Center for Disease Control and Prevention. (2017). CDC-data and statistics-sleep and sleep disorders. In Sleep (p. 1). https://www.cdc.gov/sleep/data_statistics.html
CDC. (2020). Data and statistics on children’s mental health | CDC. National Center on Birth Defects and Developmental Disabilities. https://www.cdc.gov/childrensmentalhealth/data.html
Chiesa, A. (2010). Vipassana meditation: Systematic review of current evidence. Journal of Alternative and Complementary Medicine, 16(1), 37–46. https://doi.org/10.1089/acm.2009.0362
de Almeida Andrade, F., & Schlechta Portella, C. F. (2018). Research methods in complementary and alternative medicine: An integrative review. Journal of Integrative Medicine, 16(1), 6–13. https://doi.org/10.1016/j.joim.2017.12.001
Dunning, D. L., Griffiths, K., Kuyken, W., Crane, C., Foulkes, L., Parker, J., & Dalgleish, T. (2019). Research review: The effects of mindfulness-based interventions on cognition and mental health in children and adolescents—A meta-analysis of randomized controlled trials. Journal of Child Psychology and Psychiatry and Allied Disciplines, 60(3), 244–258. https://doi.org/10.1111/jcpp.12980
Ernst, E. (2000). The role of complementary and alternative medicine. British Medical Journal, 321(7269), 1133–1135. https://doi.org/10.1136/bmj.321.7269.1133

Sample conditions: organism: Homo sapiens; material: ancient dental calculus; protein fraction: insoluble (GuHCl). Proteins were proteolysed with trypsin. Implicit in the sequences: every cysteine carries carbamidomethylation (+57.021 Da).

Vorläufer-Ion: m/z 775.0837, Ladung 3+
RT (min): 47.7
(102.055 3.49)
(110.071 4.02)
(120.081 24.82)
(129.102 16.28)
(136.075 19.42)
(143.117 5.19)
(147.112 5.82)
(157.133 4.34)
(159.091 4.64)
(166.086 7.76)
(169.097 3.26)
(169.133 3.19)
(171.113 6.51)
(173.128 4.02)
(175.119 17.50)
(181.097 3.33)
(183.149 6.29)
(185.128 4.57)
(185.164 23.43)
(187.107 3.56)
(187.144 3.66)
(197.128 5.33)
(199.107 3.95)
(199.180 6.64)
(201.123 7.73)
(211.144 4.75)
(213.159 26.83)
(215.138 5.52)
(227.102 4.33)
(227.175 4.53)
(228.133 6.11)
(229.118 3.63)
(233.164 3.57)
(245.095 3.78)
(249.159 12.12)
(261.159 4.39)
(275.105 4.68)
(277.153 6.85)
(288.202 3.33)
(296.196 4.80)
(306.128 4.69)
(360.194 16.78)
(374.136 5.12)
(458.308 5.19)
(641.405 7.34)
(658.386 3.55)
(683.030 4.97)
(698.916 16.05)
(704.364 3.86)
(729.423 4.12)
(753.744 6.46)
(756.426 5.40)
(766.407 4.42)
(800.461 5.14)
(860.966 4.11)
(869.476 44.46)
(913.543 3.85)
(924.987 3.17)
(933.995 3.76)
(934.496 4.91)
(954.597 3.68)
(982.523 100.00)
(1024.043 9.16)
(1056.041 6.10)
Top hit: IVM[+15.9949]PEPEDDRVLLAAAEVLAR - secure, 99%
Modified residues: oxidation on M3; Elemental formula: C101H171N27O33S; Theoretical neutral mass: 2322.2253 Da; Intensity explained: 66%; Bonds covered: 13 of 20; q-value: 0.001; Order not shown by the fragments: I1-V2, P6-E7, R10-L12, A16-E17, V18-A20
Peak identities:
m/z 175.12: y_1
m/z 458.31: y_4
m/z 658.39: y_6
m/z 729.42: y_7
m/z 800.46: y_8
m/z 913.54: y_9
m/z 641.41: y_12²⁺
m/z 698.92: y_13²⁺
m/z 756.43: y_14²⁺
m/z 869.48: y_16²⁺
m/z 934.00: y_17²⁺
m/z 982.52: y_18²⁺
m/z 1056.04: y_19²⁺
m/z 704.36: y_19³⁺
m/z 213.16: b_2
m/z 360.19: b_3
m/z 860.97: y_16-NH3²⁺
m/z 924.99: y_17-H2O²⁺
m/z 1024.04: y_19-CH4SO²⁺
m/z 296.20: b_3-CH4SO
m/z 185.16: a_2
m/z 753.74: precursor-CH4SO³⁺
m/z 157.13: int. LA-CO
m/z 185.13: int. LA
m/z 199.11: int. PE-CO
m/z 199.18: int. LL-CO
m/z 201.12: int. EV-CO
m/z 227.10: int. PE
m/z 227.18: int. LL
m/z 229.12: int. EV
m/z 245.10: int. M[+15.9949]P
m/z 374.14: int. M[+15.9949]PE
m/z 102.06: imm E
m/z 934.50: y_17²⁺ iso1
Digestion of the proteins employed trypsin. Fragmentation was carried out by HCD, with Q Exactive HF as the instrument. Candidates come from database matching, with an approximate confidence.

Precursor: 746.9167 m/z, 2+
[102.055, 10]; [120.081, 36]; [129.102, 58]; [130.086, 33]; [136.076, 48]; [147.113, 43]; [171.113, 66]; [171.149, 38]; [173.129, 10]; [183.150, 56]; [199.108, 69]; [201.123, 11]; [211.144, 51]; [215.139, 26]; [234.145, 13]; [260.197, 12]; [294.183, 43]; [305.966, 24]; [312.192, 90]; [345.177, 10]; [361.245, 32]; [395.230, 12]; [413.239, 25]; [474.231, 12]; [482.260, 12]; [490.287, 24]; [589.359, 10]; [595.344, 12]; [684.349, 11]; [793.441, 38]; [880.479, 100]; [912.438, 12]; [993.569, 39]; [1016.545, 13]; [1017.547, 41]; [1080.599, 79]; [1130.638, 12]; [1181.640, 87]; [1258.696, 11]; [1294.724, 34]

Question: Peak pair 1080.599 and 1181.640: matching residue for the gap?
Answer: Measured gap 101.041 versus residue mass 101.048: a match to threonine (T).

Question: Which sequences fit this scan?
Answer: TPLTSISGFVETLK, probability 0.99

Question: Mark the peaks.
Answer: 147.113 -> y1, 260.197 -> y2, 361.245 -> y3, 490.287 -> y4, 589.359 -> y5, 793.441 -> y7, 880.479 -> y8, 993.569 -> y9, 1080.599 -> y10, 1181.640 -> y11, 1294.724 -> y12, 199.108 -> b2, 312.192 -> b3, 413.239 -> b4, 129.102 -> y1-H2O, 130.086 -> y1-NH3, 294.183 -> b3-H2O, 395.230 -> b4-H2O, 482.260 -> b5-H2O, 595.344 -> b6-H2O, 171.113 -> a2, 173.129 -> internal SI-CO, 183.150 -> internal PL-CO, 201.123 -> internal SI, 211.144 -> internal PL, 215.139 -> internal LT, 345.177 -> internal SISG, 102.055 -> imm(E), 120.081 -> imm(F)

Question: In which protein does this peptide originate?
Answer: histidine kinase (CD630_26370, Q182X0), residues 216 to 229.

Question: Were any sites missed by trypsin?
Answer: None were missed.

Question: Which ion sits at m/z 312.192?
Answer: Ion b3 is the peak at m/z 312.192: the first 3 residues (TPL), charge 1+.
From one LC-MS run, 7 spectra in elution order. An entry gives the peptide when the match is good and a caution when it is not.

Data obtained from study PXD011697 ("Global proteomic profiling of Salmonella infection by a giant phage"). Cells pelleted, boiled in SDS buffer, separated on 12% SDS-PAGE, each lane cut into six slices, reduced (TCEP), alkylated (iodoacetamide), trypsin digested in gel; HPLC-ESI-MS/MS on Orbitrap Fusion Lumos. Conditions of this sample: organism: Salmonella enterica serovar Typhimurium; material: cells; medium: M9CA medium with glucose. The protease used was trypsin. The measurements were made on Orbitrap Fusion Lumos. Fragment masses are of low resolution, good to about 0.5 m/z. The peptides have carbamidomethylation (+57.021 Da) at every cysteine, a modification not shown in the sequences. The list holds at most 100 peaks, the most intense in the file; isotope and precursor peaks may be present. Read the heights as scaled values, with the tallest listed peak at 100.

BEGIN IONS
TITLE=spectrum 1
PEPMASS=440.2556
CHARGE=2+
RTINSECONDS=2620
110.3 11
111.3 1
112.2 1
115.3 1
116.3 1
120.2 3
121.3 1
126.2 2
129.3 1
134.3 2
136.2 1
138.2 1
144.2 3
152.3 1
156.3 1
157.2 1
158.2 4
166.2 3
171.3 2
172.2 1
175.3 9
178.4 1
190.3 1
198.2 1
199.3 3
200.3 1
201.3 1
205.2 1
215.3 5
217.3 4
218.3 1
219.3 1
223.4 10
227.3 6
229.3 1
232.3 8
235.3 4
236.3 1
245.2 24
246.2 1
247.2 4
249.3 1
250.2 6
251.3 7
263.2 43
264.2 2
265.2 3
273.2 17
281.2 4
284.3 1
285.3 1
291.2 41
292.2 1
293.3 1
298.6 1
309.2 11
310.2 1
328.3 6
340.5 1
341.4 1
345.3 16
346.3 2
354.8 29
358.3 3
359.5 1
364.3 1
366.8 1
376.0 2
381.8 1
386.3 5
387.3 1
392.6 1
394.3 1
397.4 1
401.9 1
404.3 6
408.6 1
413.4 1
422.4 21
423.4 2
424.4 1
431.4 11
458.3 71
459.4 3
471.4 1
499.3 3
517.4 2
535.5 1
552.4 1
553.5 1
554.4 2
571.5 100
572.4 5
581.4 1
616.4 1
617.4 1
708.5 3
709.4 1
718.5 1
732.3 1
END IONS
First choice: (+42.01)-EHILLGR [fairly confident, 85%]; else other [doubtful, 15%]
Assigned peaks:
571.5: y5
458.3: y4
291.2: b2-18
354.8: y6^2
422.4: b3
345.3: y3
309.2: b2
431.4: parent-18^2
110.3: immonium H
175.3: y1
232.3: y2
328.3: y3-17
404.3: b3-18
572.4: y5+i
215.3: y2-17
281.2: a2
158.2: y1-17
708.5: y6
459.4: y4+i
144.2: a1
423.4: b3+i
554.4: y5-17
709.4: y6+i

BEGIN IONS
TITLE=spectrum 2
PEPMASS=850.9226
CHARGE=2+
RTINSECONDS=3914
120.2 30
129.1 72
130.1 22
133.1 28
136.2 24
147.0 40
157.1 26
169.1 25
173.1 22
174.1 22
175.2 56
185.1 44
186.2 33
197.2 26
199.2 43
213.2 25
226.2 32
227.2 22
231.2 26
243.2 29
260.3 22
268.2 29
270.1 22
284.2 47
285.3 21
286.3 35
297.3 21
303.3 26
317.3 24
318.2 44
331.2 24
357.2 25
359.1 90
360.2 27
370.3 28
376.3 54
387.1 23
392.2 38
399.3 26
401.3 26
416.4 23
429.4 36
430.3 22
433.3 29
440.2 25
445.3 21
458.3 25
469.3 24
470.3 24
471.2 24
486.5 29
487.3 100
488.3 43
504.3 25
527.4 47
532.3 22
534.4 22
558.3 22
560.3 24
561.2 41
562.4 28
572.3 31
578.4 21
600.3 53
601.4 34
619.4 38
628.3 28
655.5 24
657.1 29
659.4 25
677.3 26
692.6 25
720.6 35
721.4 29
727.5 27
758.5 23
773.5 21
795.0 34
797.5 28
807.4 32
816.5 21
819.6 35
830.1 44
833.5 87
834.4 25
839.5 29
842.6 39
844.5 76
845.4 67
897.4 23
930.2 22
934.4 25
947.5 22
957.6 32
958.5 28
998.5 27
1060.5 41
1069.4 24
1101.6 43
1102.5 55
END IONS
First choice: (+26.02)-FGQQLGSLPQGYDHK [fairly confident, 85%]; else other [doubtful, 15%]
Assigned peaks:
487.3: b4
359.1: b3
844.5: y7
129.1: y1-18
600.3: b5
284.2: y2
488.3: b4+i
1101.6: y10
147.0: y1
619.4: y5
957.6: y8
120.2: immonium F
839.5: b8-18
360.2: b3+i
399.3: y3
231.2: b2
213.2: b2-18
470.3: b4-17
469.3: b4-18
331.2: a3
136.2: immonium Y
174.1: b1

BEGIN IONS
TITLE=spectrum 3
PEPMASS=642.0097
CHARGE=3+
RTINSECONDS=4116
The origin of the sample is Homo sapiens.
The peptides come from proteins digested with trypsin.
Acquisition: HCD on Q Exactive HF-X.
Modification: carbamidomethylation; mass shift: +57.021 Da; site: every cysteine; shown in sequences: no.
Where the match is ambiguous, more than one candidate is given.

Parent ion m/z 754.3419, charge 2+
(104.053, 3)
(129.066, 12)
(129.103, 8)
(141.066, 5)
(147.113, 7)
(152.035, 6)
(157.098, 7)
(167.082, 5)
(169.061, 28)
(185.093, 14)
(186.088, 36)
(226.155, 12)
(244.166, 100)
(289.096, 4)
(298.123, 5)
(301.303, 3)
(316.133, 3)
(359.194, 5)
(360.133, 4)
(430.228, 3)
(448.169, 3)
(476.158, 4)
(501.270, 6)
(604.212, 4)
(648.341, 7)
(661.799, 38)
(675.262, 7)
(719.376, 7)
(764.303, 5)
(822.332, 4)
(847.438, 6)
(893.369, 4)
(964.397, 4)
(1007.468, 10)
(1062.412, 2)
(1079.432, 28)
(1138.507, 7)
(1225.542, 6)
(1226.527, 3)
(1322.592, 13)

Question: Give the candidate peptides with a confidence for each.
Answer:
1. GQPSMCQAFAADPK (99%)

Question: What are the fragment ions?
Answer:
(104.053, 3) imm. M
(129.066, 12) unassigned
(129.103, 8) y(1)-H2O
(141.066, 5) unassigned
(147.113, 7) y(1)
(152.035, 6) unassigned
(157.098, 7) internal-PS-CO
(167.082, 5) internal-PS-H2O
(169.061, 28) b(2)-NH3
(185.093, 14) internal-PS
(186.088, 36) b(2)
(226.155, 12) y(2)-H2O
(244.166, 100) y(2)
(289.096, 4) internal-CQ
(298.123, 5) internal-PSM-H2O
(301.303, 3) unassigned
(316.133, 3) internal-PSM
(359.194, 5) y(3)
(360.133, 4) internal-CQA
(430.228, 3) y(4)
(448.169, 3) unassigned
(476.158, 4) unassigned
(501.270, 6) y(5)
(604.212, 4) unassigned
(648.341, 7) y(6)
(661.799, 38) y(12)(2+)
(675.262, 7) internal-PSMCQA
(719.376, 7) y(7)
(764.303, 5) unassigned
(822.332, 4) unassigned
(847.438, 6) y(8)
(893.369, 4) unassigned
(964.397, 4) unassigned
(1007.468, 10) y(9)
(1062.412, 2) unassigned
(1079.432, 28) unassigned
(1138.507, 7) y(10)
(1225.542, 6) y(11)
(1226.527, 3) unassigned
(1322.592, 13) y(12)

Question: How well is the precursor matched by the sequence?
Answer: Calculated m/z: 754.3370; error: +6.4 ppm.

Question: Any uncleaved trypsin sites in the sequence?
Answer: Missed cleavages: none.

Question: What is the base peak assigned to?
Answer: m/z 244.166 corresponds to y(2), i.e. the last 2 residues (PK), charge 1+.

France, K. G., McLay, L. K., Hunter, J. E., & France, M. L. S. (2018). Empirical research evaluating the effects of non-traditional approaches to enhancing sleep in typical and clinical children and young people. Sleep Medicine Reviews, 39, 69–81. https://doi.org/10.1016/j.smrv.2017.07.004
Gregory, A. M., Caspi, A., Eley, T. C., Moffitt, T. E., O’Connor, T. G., & Poulton, R. (2005). Prospective longitudinal associations between persistent sleep problems in childhood and anxiety and depression disorders in adulthood. Journal of Abnormal Child Psychology, 33(2), 157–163. https://doi.org/10.1007/s10802-005-1824-0
Grist, R., Porter, J., & Stallard, P. (2017). Mental health mobile apps for preadolescents and adolescents: A systematic review. Journal of Medical Internet Research, 19(5), e176. https://doi.org/10.2196/jmir.7332
Halim, M. L., Ruble, D. N., Tamis-LeMonda, C. S., Zosuls, K. M., Lurye, L. E., & Greulich, F. K. (2014). Pink frilly dresses and the avoidance of all things “girly”: Children’s appearance rigidity and cognitive theories of gender development. Developmental Psychology, 50(4), 1091–1101. https://doi.org/10.1037/a0034906
Henderson, J. A., & Jordan, S. S. (2010). Development and preliminary evaluation of the bedtime routines questionnaire. Journal of Psychopathology and Behavioral Assessment, 32(2), 271–280. https://doi.org/10.1007/s10862-009-9143-3
Hollis, C., Falconer, C. J., Martin, J. L., Whittington, C., Stockton, S., Glazebrook, C., & Davies, E. B. (2017). Annual research review: Digital health interventions for children and young people with mental health problems—A systematic and meta-review. Journal of Child Psychology and Psychiatry and Allied Disciplines, 58(4), 474–503. https://doi.org/10.1111/jcpp.12663
Kabat-Zinn, J. (2003). Mindfulness-based stress reduction (MBSR). PsycNET. Constructivism in the Human Sciences. https://psycnet.apa.org/record/2004-19791-008
Kamenetz, A. (2019). New survey examines phone, media use among U.S. teens and children : NPR. NPR. https://www.npr.org/2019/10/31/774838891/its-a-smartphone-life-more-than-half-of-u-s-children-now-have-one